Giving llamas and alpacas plenty of fresh water also helps prevent heat stress. There should be multiple sources of cool, clean water so all the animals have a place to drink. If possible, water should be kept in the shade. Electrolytes can also be placed in the water to replace those lost during sweating. Electrolytes should not be placed in all the water sources, as some animals may not like the taste and prefer to drink unflavored water.
Shearing is one of the most important ways to help llamas and alpacas keep themselves cool. The fibers work to trap the heat close to the animal's body, so shearing helps the animal to lose heat through evaporation more effectively. If possible, shearing from head to toe (leaving about 1-3 inches of fiber on the body) is most effective, but barrel cuts (e.g. abdomen and thorax only) will help as well. Differences are observed amongst the various camelids (e.g. llama, sunri alpaca, huacay alpaca, guanacoe, vocuna) with respect to tolerance of hot and cold.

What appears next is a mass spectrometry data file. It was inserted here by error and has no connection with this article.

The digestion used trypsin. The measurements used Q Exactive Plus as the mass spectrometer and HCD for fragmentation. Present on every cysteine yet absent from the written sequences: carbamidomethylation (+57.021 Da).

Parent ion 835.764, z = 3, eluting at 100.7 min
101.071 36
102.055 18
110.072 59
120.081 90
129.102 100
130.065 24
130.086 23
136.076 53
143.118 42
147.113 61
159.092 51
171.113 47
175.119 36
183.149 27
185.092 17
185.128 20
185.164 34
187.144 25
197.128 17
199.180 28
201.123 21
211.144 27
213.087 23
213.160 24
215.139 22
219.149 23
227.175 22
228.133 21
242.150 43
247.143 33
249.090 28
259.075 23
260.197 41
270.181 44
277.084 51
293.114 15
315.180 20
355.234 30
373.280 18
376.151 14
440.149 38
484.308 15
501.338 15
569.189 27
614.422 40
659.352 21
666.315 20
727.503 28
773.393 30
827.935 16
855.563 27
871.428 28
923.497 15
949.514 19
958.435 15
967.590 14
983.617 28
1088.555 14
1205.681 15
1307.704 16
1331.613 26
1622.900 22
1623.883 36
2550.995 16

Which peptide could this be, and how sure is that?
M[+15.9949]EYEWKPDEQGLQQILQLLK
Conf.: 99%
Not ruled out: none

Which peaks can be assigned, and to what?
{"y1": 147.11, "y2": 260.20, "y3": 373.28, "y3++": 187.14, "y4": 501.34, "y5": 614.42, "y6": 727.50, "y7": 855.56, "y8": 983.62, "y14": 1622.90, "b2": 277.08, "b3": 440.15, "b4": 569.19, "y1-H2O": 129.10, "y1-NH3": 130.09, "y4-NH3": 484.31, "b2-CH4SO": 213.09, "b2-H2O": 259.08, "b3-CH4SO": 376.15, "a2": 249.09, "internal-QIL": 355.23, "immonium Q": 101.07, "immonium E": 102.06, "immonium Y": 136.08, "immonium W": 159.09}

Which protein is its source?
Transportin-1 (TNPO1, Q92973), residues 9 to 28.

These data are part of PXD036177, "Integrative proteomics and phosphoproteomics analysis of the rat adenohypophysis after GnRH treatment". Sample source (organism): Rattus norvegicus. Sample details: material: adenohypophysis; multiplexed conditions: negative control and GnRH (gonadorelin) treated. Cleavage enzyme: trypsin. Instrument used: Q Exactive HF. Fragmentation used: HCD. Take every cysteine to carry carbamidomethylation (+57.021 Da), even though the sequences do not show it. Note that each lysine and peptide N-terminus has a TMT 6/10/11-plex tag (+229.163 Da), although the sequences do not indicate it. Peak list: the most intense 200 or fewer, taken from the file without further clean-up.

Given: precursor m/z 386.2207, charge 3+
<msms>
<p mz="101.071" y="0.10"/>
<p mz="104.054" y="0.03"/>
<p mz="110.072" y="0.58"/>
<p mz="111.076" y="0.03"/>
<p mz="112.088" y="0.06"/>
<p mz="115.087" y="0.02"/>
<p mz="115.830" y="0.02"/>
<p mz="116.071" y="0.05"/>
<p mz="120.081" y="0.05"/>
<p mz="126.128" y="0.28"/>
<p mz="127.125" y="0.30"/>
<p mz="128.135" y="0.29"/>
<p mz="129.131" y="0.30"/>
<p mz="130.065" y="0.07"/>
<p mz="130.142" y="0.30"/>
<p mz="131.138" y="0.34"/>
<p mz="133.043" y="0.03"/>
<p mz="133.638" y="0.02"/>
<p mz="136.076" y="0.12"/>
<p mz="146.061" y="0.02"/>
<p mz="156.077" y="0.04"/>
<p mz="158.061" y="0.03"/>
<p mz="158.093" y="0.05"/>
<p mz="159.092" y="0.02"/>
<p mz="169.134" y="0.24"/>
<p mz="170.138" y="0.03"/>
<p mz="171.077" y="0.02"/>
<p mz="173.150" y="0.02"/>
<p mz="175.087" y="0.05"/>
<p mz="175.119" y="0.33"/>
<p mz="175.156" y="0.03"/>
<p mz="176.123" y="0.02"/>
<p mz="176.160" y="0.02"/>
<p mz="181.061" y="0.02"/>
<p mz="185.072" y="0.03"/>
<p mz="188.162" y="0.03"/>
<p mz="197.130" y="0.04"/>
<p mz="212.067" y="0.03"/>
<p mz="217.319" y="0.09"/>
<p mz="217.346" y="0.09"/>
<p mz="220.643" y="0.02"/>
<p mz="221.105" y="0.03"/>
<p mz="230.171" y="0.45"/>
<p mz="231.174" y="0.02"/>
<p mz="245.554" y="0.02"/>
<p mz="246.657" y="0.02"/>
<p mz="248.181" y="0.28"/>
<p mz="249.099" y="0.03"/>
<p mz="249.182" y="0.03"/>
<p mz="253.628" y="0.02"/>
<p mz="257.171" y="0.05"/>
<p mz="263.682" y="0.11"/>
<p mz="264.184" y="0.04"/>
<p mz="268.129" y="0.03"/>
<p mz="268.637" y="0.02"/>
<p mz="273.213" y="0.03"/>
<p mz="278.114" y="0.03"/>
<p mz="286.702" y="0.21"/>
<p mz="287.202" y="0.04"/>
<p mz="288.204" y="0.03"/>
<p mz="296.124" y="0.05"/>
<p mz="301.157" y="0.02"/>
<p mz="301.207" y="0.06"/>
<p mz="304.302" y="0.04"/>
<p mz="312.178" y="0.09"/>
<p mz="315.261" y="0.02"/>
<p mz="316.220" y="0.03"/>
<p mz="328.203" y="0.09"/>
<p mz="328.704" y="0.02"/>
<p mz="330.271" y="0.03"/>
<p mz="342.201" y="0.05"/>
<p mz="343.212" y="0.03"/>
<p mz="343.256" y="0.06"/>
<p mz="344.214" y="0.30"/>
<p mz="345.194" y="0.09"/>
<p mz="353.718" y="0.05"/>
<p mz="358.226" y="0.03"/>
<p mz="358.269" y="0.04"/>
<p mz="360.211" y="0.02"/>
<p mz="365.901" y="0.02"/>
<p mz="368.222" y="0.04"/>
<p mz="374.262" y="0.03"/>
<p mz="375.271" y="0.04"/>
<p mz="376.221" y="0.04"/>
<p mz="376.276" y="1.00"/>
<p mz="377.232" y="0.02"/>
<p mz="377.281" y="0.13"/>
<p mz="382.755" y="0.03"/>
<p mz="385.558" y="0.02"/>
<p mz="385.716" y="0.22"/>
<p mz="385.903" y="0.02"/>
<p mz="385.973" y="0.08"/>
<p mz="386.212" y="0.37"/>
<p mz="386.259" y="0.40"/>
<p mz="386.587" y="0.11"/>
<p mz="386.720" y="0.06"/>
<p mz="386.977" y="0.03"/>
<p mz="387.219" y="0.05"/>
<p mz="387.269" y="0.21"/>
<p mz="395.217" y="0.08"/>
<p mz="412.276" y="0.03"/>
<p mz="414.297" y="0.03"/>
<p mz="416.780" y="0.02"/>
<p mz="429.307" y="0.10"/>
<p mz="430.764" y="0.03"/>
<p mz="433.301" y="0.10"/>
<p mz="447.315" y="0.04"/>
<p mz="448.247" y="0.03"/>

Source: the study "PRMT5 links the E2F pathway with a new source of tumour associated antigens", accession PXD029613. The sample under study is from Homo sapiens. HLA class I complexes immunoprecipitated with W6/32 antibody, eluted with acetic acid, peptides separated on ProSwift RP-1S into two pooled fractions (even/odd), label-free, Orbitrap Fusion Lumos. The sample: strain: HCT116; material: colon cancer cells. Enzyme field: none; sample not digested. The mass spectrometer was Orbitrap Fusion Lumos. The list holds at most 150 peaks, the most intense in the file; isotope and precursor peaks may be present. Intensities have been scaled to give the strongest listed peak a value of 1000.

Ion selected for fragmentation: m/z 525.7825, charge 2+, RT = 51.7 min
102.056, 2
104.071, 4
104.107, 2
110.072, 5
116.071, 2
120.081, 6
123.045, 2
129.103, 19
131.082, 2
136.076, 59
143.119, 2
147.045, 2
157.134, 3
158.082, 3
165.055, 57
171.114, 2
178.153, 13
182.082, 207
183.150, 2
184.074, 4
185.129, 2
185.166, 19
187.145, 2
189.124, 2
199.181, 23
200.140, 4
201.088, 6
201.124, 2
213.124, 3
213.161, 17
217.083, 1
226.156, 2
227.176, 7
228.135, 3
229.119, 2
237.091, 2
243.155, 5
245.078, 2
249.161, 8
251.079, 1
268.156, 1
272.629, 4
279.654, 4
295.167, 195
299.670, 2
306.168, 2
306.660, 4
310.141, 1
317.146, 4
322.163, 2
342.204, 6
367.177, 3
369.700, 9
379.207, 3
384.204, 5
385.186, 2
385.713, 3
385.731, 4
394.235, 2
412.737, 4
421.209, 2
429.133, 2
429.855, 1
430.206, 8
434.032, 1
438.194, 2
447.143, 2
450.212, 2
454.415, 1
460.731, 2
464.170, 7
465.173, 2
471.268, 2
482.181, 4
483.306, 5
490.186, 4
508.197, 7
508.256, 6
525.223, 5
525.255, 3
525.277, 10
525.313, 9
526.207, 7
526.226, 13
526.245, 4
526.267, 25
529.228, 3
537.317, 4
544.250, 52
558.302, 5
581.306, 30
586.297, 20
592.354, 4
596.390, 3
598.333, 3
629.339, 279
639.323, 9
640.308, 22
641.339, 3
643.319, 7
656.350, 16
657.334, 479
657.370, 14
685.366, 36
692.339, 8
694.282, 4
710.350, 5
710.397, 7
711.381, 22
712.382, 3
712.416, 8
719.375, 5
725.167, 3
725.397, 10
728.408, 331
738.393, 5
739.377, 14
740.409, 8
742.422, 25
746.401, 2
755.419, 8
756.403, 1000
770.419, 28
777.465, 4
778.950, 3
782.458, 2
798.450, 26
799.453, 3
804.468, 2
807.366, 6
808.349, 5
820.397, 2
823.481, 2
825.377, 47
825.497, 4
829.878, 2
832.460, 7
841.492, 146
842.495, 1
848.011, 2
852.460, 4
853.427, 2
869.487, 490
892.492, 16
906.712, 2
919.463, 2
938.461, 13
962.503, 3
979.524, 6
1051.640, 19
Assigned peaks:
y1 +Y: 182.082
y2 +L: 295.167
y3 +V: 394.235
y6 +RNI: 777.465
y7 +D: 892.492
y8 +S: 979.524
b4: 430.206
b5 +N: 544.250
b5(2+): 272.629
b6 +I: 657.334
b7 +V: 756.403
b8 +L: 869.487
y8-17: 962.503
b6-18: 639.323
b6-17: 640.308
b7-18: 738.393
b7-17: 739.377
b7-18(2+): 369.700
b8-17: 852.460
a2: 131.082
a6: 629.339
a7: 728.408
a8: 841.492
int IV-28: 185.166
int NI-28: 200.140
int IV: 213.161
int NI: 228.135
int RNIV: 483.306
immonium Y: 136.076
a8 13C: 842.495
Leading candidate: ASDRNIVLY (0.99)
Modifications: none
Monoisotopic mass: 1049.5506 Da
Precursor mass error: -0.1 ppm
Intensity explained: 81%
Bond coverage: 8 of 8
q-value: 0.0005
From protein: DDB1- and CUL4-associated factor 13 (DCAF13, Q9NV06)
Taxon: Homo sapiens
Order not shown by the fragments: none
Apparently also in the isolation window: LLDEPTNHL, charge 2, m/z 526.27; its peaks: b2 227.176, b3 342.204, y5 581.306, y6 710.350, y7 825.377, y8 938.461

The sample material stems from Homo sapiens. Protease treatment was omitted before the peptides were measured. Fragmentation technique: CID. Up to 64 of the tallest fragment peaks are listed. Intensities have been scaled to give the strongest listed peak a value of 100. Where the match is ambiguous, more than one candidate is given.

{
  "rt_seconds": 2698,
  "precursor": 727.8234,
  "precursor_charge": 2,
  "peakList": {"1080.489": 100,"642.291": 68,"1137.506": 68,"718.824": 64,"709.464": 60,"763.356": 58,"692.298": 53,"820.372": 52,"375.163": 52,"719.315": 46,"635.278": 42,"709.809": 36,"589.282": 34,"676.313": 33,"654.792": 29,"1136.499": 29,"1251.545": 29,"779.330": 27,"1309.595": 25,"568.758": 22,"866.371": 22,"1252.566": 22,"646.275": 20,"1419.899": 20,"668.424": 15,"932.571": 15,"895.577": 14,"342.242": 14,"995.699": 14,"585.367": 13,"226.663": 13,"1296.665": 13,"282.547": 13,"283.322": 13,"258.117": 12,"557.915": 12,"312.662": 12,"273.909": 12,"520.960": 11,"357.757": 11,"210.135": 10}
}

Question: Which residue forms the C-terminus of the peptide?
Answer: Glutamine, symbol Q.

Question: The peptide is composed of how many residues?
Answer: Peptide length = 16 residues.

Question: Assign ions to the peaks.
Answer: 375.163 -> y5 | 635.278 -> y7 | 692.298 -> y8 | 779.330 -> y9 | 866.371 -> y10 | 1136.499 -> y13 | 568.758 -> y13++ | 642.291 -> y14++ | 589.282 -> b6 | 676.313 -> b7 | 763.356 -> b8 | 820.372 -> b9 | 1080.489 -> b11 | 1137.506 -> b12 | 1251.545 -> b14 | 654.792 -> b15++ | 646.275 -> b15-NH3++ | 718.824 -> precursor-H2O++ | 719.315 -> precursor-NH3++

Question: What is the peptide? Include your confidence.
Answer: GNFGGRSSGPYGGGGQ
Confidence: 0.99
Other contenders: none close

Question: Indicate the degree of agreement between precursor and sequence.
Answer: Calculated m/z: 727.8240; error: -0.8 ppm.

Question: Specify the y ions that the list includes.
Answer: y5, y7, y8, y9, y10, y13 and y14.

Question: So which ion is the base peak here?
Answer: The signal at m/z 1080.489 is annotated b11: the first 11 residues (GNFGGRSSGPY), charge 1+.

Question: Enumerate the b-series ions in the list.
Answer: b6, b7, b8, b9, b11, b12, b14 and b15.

Proper management and husbandry can help prevent heat stress as well. If the animals need to be worked or handled for any reason, it should be done early in the morning in the coolest part of the day. Also, breeding to have crias born in the spring is important. Gestation and giving birth cause stress for the female, and during the warmer months, can cause considerable heat stress. Crias born in the warmer months are often born weak and can become dehydrated soon after birth. Weaning should also take place during the cooler months, as it is a stressful time for both the cria and its mother. The body condition of the animal also plays an important role in heat stress. Obese animals are more prone to the effects of the heat, so proper management of weight is a good way to help these animals cool themselves. Emaciated animals also have increased susceptibility to extremes of environment. Proper nutrition of the animals is also important. In particular, providing adequate selenium, vitamin E, copper, zinc, and B vitamins such as thiamine can increase tolerance of environmental extremes.